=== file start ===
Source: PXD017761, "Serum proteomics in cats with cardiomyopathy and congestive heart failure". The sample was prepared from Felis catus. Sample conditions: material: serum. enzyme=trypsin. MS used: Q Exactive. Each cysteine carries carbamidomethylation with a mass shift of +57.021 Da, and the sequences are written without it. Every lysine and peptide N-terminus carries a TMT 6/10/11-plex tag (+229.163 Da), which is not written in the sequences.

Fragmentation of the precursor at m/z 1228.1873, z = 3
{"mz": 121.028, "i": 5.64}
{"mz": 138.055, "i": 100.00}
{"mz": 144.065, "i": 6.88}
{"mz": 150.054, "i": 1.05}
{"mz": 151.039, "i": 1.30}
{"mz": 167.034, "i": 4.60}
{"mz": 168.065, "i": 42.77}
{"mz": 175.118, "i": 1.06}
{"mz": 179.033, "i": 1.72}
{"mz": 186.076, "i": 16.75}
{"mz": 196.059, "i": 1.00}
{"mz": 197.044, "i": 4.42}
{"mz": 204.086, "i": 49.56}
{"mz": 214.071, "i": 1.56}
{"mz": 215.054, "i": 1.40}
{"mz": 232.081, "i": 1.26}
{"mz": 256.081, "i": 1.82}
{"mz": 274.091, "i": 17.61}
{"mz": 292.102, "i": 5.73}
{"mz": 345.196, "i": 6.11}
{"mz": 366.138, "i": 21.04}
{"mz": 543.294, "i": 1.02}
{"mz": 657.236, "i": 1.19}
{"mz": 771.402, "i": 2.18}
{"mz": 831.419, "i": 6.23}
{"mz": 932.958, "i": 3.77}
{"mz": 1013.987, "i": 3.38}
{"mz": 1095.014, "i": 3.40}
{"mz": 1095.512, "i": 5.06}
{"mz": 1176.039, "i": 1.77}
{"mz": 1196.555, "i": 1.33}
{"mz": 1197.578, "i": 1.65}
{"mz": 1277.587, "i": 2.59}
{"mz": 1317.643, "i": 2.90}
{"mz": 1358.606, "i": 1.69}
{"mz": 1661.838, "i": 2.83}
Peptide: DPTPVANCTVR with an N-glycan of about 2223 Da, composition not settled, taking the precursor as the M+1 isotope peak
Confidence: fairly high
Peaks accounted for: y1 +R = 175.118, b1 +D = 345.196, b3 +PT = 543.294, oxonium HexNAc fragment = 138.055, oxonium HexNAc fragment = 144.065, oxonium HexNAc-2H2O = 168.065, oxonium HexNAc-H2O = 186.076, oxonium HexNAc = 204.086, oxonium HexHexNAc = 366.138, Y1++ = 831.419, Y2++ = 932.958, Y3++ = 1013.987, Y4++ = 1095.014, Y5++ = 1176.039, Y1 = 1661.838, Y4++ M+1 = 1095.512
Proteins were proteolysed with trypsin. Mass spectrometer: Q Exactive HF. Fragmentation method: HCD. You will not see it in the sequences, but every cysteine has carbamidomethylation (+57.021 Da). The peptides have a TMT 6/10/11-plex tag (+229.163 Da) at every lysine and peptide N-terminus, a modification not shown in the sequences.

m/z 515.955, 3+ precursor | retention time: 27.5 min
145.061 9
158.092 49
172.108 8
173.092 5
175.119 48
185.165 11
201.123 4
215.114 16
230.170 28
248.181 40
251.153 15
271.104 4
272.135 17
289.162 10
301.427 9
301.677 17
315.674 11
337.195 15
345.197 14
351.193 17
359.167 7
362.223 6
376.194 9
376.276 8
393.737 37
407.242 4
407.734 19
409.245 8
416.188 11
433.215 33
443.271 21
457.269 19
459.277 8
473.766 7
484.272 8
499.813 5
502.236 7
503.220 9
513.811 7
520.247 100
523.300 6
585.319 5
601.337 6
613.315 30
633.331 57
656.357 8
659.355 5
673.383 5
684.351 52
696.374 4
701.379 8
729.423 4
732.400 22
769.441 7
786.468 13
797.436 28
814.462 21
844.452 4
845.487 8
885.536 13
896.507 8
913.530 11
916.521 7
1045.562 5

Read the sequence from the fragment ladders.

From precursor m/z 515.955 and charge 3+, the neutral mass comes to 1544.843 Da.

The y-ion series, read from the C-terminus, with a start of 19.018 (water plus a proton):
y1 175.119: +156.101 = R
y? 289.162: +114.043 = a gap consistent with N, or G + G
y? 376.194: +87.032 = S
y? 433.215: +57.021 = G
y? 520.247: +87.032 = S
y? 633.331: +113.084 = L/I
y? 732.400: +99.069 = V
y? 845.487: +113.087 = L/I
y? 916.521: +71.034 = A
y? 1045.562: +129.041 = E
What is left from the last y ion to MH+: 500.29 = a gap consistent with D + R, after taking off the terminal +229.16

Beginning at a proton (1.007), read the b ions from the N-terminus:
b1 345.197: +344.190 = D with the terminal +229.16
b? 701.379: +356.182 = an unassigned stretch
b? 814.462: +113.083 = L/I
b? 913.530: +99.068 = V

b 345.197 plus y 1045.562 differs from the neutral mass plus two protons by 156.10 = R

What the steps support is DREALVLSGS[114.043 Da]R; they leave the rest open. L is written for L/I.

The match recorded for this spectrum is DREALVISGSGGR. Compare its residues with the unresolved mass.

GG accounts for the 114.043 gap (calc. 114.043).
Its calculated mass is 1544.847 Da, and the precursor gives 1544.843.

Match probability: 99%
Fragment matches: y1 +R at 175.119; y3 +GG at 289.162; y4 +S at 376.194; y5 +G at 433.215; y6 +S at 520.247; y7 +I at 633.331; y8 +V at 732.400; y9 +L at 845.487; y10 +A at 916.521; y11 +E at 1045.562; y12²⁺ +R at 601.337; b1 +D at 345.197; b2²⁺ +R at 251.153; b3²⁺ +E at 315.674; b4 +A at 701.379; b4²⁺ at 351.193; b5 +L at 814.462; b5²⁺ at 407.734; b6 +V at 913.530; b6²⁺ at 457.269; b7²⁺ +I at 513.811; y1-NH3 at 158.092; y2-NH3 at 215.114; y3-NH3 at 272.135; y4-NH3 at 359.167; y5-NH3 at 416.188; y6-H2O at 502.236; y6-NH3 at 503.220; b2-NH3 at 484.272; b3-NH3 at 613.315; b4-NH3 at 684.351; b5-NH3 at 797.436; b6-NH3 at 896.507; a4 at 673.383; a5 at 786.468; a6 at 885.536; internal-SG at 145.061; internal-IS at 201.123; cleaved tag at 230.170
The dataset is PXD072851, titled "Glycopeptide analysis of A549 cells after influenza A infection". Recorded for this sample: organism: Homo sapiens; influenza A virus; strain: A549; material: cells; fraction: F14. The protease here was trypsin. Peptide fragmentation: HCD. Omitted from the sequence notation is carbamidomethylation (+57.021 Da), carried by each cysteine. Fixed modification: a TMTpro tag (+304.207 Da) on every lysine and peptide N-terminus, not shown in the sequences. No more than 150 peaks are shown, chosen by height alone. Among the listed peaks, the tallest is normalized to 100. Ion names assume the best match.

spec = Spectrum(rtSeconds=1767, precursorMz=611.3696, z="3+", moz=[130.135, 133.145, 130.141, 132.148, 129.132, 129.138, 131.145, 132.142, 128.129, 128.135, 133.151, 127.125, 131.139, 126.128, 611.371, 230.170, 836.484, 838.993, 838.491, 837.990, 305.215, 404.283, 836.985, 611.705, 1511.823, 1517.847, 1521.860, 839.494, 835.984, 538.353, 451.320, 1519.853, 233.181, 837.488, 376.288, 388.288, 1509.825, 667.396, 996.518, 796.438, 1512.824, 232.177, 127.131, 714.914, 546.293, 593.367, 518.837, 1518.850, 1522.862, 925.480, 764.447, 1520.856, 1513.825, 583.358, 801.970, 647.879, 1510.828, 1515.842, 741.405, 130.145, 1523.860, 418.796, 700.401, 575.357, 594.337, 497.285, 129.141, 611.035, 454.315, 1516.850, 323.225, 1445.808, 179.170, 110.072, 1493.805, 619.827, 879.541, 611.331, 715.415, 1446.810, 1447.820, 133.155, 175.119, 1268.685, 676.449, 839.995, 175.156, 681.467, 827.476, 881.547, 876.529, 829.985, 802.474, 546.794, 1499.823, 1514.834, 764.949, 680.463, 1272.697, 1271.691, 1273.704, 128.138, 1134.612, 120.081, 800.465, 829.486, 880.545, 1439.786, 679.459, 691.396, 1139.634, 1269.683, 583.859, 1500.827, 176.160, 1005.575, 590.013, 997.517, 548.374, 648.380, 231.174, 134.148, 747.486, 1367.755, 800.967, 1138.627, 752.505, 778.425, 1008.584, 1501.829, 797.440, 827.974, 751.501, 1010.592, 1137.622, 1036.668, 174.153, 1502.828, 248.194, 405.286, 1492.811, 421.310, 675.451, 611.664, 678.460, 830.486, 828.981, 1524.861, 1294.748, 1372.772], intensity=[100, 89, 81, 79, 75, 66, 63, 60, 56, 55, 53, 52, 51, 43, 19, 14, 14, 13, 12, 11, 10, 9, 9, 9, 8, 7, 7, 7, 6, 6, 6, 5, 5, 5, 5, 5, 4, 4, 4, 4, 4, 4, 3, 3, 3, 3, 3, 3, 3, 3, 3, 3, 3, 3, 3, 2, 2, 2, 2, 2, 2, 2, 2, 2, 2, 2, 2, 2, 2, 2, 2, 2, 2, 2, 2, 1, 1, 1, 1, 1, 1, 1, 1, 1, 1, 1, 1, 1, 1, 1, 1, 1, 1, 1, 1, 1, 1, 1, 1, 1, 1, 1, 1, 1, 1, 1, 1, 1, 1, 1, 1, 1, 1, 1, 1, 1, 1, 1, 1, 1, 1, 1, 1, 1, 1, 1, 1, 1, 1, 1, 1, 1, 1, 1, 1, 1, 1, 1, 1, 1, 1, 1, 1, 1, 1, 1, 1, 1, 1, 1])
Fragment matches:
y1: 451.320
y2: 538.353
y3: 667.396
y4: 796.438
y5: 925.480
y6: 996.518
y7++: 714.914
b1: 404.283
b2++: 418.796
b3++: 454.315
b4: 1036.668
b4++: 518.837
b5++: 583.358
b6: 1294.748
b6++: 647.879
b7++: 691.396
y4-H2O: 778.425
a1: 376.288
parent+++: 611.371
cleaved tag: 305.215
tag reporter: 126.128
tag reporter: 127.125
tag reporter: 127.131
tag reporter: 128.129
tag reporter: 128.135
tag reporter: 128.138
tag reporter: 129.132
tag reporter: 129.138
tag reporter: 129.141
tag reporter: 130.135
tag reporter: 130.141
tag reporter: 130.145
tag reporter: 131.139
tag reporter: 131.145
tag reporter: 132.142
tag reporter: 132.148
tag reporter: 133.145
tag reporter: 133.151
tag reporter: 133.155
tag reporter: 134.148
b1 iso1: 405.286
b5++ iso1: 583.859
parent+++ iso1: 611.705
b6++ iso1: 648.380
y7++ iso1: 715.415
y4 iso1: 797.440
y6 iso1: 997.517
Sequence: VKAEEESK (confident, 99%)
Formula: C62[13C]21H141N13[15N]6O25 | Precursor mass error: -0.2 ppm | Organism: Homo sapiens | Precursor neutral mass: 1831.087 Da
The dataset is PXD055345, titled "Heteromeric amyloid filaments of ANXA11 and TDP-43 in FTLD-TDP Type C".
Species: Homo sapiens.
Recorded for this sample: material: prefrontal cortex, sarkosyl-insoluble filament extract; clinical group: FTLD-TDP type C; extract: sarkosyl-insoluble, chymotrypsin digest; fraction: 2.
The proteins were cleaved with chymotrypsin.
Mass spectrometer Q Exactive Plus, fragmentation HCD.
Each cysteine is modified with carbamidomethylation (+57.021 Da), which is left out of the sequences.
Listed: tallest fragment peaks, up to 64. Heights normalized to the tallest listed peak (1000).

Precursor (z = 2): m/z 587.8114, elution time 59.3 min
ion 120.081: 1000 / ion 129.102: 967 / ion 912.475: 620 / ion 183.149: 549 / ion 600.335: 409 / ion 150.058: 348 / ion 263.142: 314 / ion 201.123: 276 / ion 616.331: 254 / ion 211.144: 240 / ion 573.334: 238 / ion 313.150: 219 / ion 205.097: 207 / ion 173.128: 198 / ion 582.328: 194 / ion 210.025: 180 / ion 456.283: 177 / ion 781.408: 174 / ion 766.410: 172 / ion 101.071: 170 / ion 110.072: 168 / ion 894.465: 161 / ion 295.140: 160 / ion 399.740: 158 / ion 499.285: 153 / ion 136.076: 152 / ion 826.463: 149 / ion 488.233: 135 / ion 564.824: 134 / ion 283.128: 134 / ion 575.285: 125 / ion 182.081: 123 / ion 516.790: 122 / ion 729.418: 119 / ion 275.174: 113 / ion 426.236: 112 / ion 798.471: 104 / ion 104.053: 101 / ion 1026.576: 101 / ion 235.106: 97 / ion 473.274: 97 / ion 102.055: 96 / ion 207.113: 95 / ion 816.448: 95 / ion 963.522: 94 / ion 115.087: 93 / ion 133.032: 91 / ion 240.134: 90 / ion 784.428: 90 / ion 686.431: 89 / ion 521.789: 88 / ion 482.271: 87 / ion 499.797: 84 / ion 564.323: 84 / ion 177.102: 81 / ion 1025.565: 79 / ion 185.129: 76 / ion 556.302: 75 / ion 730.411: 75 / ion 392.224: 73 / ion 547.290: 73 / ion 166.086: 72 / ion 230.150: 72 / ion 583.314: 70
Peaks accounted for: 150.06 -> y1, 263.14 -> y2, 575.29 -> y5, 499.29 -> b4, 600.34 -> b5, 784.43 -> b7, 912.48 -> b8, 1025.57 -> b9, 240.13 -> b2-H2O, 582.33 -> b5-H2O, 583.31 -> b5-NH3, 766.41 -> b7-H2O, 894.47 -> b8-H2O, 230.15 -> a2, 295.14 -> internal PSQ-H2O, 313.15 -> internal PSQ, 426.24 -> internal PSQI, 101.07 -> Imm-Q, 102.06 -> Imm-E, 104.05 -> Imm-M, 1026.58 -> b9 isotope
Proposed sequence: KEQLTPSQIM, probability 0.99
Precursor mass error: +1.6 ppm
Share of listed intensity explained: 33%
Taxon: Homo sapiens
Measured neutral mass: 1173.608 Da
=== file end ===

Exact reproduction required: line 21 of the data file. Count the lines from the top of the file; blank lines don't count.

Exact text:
{"mz": 292.102, "i": 5.73}